Ruggedized devices for military, law enforcement or even outdoor sports use are nothing new. But what about a tough tablet for the home cook? After all, we could use one that can stand up to wet splashes and hot oil as we slap-chop and fry our hearts out.
There are several products on the market designed to turn an existing tablet into a kitchen companion, like the Belkin Chef Stand + Stylus or the Chef Sleeve — I’ve even seen people stick their devices into Ziploc bags — but how many consumer tablets are built from the ground up with a cook’s needs in mind?
Enter the QOOQ Linux-powered tablet. Harking from France and billed as the “French cookbook tablet,” this device is the first consumer tablet built to handle the rigors of the kitchen.
As a modern piece of tech, it offers a respectable 1GHz ARM Cortex A9 dual-core processor and a 10-inch capacitive screen with LED backlighting. But as a cooking tool — well, that’s where it really shines. The display is made of a mineral glass that can resist splashes and stains from liquids, fat and oil. Users can wipe it down with a wet rag without worry, or just use it with their wet fingers as they concoct their culinary masterpieces. (Yes, the hardware buttons are also waterproof!) And forget needing a stand or mount — this baby’s got non-slip feet built in, to keep the unit from sliding around on a countertop.
Even if these were the only features, I could see the QOOQ tablet being extremely useful. (Sure beats the nerve-jangling experience of handling other tablets in a scary cooking environment.) But that’s not all — the tablet also comes in red, black or cream, and has the following:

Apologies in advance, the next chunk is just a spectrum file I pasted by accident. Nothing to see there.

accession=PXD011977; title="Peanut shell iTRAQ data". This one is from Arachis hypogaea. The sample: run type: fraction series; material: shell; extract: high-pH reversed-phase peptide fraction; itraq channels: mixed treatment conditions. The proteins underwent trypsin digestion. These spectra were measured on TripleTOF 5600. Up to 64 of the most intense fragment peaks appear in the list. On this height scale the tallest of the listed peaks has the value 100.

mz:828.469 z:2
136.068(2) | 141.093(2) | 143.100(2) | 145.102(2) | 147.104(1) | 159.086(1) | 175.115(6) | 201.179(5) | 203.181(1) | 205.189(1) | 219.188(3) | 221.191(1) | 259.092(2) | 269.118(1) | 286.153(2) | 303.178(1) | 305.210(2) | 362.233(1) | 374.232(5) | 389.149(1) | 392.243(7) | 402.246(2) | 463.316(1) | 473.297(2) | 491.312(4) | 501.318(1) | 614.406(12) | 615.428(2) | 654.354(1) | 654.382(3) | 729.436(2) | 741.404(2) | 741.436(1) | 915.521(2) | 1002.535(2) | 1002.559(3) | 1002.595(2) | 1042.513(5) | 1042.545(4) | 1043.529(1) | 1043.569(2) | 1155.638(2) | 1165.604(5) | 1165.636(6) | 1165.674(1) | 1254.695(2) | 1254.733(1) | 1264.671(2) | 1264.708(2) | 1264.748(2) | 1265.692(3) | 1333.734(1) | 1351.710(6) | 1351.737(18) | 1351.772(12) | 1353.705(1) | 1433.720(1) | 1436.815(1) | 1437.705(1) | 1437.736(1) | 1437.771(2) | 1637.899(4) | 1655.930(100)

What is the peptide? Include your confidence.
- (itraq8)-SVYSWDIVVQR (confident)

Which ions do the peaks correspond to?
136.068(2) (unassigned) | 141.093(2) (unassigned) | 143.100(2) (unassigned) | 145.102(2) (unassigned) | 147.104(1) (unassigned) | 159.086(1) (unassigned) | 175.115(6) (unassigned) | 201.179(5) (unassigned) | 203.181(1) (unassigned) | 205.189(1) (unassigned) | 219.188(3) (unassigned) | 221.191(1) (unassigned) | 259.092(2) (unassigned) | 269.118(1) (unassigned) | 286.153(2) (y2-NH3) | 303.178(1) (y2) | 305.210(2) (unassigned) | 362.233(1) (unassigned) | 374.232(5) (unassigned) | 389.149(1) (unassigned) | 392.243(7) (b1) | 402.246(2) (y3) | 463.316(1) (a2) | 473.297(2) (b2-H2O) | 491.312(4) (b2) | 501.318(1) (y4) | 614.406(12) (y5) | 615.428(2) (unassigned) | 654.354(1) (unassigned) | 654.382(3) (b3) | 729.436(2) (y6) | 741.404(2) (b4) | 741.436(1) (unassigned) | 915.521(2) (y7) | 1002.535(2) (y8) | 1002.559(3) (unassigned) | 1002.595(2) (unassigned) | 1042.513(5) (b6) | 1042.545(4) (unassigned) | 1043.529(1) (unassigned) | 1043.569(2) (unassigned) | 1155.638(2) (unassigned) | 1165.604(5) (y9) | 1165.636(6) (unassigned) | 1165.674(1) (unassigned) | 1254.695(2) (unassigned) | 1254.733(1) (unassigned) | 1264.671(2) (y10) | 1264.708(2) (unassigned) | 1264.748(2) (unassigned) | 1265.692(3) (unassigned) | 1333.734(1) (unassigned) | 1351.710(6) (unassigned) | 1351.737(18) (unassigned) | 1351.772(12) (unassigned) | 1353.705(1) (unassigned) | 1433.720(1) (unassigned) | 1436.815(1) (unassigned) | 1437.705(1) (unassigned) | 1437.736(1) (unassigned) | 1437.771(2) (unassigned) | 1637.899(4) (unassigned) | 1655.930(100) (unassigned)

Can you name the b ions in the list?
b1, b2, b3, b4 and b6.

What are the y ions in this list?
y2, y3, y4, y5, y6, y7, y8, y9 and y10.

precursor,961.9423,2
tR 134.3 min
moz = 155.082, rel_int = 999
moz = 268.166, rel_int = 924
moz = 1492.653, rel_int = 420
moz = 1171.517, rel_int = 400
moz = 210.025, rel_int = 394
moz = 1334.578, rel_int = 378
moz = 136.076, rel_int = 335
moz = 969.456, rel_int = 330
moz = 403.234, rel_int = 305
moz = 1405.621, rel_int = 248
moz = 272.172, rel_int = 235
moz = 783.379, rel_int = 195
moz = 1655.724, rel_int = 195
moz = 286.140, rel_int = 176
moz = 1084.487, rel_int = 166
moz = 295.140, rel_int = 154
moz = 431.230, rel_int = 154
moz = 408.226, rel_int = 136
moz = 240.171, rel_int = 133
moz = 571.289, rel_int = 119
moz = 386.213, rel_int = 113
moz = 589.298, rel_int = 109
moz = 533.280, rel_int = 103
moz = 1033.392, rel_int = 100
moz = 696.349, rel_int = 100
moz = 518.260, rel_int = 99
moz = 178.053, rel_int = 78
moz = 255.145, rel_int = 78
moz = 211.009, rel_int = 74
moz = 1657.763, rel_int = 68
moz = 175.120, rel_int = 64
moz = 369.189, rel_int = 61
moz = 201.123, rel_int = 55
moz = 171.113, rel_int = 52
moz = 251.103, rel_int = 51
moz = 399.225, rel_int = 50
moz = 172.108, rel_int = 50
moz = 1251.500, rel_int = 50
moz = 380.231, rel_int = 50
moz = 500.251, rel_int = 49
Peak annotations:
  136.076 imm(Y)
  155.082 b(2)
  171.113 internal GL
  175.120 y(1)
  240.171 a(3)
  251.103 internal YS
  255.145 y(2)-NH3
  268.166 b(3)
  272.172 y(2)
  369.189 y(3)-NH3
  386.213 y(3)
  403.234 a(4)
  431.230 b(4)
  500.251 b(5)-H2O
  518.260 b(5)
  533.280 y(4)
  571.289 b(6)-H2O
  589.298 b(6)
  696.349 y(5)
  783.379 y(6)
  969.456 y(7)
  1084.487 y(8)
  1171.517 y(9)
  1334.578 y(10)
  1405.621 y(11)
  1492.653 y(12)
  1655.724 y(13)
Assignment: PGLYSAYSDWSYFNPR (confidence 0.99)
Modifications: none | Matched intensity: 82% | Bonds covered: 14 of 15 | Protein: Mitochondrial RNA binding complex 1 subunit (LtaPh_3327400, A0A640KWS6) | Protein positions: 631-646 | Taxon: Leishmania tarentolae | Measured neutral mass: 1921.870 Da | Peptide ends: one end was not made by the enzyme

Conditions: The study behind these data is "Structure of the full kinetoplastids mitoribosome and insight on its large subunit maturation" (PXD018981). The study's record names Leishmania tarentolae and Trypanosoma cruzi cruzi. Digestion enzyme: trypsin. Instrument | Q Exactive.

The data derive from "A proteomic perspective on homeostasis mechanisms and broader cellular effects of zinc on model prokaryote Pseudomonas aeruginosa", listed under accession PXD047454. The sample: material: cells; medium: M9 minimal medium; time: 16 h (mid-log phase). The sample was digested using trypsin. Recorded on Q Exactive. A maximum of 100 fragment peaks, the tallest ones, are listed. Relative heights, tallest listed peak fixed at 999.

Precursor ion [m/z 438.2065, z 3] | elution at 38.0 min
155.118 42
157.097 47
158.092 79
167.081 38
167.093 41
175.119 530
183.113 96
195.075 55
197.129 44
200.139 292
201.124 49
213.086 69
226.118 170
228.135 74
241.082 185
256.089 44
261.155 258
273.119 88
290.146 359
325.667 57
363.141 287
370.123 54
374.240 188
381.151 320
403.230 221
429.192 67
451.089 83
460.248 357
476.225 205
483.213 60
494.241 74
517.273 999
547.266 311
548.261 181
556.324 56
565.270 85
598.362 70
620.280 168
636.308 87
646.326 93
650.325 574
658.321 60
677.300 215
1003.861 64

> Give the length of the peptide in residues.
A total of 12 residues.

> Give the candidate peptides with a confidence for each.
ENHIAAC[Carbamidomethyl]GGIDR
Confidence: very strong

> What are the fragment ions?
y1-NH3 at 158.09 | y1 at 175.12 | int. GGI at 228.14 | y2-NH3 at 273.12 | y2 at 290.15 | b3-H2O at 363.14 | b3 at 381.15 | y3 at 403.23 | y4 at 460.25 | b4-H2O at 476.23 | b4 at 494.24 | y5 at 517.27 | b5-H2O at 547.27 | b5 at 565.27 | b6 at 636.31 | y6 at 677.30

- web browser
- media player
- stereo speakers
- photo album
- weather app
- social networks
- Wi-fi support
- ethernet port
- USB port
- SD card reader
- 8 GB of flash memory
What about apps? Well, if you use this as the dedicated cooking companion it’s meant to be, then the main focus is going to be on recipes. And the optional QOOQ subscription service can handle that nicely.
The device — which comes with 500 recipes baked in — comes with a one month free trial for full access to 3,500 interactive recipes from renowned chefs, including 1,200 embedded videos, wine lists and cooking suggestions, and video demos for specific cooking techniques. Users also get weekly meal plans, sharing features, ability to upload their own recipes to the QOOQ network, and an automatic recipe adjustment feature. That’s supremely handy, as it can adapt ingredients according to number of servings desired. (If you know anything about tech in the kitchen, you know that this is one area where a lot of offerings fail.) The tablet even learns the user’s preferences and use scenarios, to offer more customized tips and recipes.
Not too shabby at all. And I’d snag this immediately, if it weren’t for a few pesky things. First, it’s not available in the U.S. yet. Second, when it does arrive, it will cost a wallet-slapping $400. While it’s not as much as an iPad 2, that’s still a lot of dough for an 8GB tablet — especially when you can get a very respectable Android tablet for much less. Third, we don’t know if there will be any issues with language or metric measurements. (Videos in French might thrill the Francophiles out there, but it would be rough going if vous don’t parlez the francais too well.) Then there’s the cost of the service — it’s a big question mark. The subscription fee hasn’t been published yet, which makes it kind of difficult to embrace the idea yet.
Still, I like where this is going. If tech makers can address real people’s needs, then that’s a trend worth supporting, especially if that price tag goes down. (And if you’re a technophile who loves to cook, but without fear of damaging the hardware, it might even be worth the splurge.) Check out this link for more QOOQ product info, or to keep your eyes peeled on news and updates, hit up QOOQ online here.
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